If you are staying “old school” and prefer physical books, I do recommend that you get a bible that includes both cross references, and a concordance in the back. A cross reference is like a footnote – it is a suggestion of other bible verses that talk about the same topic as the verse that is noted. You can learn a lot by following the cross references to other parts of the bible. This helps the bible to “explain itself,” so to speak. A concordance is a list of words that appear in the bible, and where. There are some stand-alone exhaustive concordances, but most study bibles have decent partial-concordances in the back. They are helpful for finding verses if you only remember a key word, or for helping you understand how certain words are used throughout scripture.

Come back to this sermon series from time to time – we’ve covered a lot of ground that should help you understand the bible better as you encounter parts of it that seem difficult.

All right, let’s say you have assembled your tools. You have a book on the historical and cultural background of the bible. You have a study bible, or bible app, with the ability to find cross references and search for specific words. Maybe you have a computer program, or a web-based bible-software program. Now what?

Let me give you simple way to get more out of your bible.

Remember, as you read, read it in context. Learn about the history and culture, as necessary. Pay attention to the genre. Check cross references. Remember to use the clear parts of the bible to help you understand what is not clear. Look up key words in a dictionary and concordance. And then do this: SPECK.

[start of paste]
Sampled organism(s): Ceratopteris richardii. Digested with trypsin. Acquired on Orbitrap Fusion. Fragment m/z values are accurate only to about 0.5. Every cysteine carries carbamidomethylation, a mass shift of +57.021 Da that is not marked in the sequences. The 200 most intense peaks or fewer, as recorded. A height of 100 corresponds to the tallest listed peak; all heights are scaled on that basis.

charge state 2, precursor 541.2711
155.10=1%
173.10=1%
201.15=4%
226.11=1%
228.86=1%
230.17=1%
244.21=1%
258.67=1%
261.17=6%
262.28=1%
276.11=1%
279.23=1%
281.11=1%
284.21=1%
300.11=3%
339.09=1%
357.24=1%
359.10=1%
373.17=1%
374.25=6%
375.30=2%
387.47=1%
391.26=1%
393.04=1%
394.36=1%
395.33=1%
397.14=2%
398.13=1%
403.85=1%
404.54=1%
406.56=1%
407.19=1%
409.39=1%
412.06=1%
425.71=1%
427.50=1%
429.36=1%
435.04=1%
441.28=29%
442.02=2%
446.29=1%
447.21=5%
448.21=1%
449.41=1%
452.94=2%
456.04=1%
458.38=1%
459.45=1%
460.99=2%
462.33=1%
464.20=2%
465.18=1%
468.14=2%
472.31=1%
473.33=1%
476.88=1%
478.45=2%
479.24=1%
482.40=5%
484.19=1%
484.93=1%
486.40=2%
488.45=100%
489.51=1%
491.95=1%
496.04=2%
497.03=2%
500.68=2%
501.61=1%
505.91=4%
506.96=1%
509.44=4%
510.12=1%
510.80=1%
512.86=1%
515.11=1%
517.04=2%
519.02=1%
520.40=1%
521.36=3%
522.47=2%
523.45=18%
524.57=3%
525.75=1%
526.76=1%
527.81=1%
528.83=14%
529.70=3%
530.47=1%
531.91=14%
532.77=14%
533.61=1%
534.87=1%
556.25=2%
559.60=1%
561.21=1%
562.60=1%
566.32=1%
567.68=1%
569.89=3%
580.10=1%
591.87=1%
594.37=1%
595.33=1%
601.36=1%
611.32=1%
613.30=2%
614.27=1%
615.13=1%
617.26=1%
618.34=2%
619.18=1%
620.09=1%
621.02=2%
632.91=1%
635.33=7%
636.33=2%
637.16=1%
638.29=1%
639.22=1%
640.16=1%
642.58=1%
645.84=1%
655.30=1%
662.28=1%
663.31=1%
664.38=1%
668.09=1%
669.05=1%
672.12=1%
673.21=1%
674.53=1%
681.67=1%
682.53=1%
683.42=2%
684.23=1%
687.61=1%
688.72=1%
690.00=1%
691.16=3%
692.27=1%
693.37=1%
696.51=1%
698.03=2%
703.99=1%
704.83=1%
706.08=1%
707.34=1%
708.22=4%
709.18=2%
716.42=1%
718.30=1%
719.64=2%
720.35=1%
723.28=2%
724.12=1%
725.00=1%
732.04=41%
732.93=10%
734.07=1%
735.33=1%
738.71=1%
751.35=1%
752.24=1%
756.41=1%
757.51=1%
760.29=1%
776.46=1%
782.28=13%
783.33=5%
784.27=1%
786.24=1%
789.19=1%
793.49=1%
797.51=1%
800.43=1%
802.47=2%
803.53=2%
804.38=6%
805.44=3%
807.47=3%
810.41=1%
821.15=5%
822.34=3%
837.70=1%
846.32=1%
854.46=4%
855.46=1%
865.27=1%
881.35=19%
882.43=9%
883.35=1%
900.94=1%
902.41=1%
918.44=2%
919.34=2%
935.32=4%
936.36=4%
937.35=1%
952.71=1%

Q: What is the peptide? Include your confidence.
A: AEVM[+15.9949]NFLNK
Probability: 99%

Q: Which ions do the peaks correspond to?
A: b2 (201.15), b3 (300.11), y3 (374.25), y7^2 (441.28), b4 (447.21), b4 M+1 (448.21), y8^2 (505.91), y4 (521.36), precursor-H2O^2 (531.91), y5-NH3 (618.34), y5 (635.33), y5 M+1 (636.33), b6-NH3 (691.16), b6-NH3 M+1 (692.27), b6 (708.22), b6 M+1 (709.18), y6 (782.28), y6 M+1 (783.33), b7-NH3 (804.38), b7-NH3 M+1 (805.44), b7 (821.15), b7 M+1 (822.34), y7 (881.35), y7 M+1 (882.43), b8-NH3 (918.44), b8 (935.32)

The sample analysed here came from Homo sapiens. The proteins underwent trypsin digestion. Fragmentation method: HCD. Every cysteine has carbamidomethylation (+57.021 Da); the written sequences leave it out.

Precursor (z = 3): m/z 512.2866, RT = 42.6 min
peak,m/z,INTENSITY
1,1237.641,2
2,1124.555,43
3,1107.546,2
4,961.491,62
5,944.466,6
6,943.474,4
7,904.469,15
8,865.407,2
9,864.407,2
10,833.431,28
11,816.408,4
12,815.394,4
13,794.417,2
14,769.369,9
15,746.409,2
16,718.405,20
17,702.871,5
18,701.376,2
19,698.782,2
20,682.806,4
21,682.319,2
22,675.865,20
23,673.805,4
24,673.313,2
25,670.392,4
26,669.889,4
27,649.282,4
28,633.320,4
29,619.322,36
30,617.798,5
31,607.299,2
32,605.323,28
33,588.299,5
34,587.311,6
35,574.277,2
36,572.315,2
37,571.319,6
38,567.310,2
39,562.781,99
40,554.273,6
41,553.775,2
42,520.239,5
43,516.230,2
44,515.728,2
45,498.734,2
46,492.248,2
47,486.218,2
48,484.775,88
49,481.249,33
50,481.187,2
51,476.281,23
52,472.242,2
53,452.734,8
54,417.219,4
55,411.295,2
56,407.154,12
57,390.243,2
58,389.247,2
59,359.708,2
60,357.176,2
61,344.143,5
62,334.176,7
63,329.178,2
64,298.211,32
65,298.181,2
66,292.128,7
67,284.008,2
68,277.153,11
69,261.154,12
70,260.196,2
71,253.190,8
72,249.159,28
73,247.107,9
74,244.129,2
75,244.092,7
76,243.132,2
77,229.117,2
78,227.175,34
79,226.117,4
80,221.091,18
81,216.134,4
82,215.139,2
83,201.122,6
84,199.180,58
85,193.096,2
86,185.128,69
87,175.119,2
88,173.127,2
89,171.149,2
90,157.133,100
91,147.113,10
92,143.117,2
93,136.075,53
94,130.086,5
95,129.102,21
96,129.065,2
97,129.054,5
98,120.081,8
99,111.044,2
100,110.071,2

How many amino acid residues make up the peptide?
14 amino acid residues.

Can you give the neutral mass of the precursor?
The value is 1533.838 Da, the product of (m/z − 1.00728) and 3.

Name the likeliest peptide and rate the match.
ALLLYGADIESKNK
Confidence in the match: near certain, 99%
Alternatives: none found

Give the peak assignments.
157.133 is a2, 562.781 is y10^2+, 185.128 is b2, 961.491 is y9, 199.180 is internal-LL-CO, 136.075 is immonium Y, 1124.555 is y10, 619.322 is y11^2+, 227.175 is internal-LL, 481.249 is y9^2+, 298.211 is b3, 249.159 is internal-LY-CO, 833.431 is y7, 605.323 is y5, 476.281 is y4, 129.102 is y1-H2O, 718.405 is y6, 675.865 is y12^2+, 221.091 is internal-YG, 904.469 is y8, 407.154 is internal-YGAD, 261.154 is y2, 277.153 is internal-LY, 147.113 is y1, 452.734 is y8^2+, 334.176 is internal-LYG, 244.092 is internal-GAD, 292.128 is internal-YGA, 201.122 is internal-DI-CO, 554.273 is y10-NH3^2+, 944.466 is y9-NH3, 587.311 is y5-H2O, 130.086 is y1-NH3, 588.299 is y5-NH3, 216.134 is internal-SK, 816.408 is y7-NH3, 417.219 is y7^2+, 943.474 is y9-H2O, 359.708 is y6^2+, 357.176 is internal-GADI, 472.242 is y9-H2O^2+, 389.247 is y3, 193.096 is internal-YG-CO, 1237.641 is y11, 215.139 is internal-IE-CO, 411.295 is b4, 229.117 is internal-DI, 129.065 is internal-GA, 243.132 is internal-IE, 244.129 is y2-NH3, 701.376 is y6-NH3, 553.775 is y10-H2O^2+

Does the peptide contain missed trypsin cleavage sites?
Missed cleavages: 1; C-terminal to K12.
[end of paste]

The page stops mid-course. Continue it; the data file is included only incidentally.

Look at the passage you want to study, and go through SPECK, one letter at time.

S – read the verses and see if there is a sin identified here. Is the Lord calling you to repent of it? Is he warning you to stay away from it?

P – read the verses again, this time looking for promises. Is the Lord speaking to you through a promise here? If you are ambitious, you can also look for prophecies (which also begin with “p”).

E – read the verses yet again, now looking for encouragement and exhortation. How does the Lord want to cheer you on through these verses? How is he calling you to keep going?

C – now read through your passage and see if there any commands to consider. Is the Lord asking you to respond to him in a certain way through these verses?

K – read a fifth time. Is there any information or knowledge that you have gained from these verses?

After you SPECK, I encourage you to write a short note/prayer to the Lord. Something simple like this:

Lord, as I read John 3:16-18, I see that sometimes I sin by not trusting you. But I also hear your promise that as I trust you, you save me. You don’t condemn me. Thank you for your mercy and grace! Increase my trust in you! Help me to trust you in these things that are going on in my life right now, as well as for eternal life. AMEN

Writing down your thoughts or prayers help to solidify God’s word to you in your mind and heart. If you do it regularly over time, later it becomes a source of encouragement and hope to go back and see how God has spoken to you throughout the years.

I hope this series has been of help you to you understanding where the bible came from, why we can trust it, and how to understand it. I’d love to hear your comments and questions.

~